Before I regale you with tales of sickness and woe, I must first describe to you our Chinese apartment so you can have a picture of what I’m talking about.
When my husband and I went to China we were told we would have a furnished apartment ready for us upon arrival. We had no idea what to expect, we had never been to China before, and we were also pretty naïve. When we arrived, we were quite pleased with our small, yet sparsely furnished, new home. It had what we needed and I didn’t mind not having lots of stuff – it was less to keep clean. One feature we didn’t expect was what China calls a “wet bathroom”. A “wet bathroom” is just that, wet. It was the size of a small walk in closet, tiled floor to ceiling. There was a sink, toilet and shower head. Imagine having your toilet and sink in your shower stall at home. Voila! Wet bathroom. It was very easy to clean, I could hose everything off in seconds. Until we met other foreigners, we thought that was how everyone lived. Later we found out we lived the most “Chinese” of all the foreigners we knew, and yet, it was still ok, even though I missed having a bathtub sometimes.
Before leaving for China, my husband and I got all our shots updated and I had the presence of mind to ask my doctor for a big prescription of antibiotics. She was more than willing to write down the doses for individual ailments she thought we might encounter. I was so glad she did.
Begin the Tale of Sickness and Woe.
When moving to a new country, it should be expected that because so many new germs are being encountered, sooner or later you will get sick, very sick, as in sick as a dog. We were no exception.
In China, the heat for the whole Northern part of China, including Beijing, is turned on mid-November and is turned off mid-April. This means that residents do not have thermostats in their homes to control the temperature. If it’s too hot, open a window and if it’s too cold, put on another sweater. Our apartment was a sauna. Outside was a freezer. Going in and out of these extremes wore our bodies down and made us susceptible to the Chinese Creeping Crud. At least that’s my theory, to this day I don’t know what we had, just that it was bad and I don’t want it ever again. It was unlike any illness we had ever had and was the worst we ever felt in our lives.
I was the first to get sick. I woke up in the middle of the night soaked to the skin from perspiration. I then had to run 10 feet to the bathroom, it was a short distance but not short enough. Thank goodness for “wet bathrooms”. So as not to get too repulsive, let’s just say I was very glad our bathroom was so small and easy to clean. I spent the rest of the night doing laundry, bleaching the bathroom and lying on the floor with my pillow. I was utterly exhausted, my bones hurt, everything hurt. I was sick like this for the next three days. My husband did a good job taking care of me and brought me all the Gatorade I could want. As soon as I got better he got the same Crud, except his also included a strange, barking cough. Some of my husband’s students gave him Chinese Traditional medicine they swore was the cure for the barking cough. The Chinese have a saying, “The worse it tastes, the better it is for you.” It tasted pretty bad. My husband still had a cough, but it was under control.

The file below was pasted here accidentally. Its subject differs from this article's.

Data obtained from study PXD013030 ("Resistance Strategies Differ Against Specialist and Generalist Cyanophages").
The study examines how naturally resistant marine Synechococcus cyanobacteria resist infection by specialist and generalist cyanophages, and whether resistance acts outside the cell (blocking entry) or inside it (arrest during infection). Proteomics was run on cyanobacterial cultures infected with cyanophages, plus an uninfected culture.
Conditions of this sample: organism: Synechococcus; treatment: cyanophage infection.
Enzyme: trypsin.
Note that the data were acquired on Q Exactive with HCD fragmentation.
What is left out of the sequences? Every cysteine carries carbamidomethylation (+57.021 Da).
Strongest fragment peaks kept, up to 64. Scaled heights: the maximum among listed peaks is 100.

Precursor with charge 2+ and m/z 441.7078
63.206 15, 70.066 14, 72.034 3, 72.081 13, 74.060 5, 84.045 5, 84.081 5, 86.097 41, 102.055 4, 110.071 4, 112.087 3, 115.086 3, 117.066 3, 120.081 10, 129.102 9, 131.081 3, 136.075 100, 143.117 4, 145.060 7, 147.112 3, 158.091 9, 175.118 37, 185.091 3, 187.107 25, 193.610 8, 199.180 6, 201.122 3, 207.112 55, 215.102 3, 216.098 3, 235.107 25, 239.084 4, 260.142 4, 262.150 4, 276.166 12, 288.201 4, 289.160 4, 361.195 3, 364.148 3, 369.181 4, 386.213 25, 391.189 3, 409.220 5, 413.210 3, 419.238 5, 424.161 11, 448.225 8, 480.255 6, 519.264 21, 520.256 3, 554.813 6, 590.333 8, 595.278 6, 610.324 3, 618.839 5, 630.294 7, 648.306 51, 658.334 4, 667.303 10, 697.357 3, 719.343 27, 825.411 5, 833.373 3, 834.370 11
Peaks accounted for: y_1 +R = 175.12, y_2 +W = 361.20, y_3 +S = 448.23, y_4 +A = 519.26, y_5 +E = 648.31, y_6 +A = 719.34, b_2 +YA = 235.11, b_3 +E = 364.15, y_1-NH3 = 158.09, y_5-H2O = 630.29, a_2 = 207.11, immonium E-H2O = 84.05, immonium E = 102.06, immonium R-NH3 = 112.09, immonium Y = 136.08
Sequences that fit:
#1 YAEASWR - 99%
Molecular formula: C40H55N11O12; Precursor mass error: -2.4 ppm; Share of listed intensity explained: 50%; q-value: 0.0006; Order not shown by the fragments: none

A few weeks later, while I was on the subway, I felt a familiar sick to the stomach feeling and as I doubled over, pretending to tie my shoe, I prayed that I would make it home in time to that “wet bathroom”. I made it and lived on the futon in our TV room for another three days. That was when the whole side of my head began to ache. I knew what an ear infection felt like and this wasn’t it. Then it hurt to brush my teeth. I found a flashlight and looked down my throat and didn’t like the looks of the seeping sores down there. It was antibiotic time. I gave some to my husband, too, for good measure.
It took another week before my husband and I felt normal again. The Chinese Creeping Crud was conquered and never bothered us again. And yet, when people ask us what was the worst thing about China, it wasn’t getting sick. We still say, “Go, you’ll love it! You’ll have the time of your life! Just take your antibiotics with you.”
See Myra’s personal blog: The Interactive Expat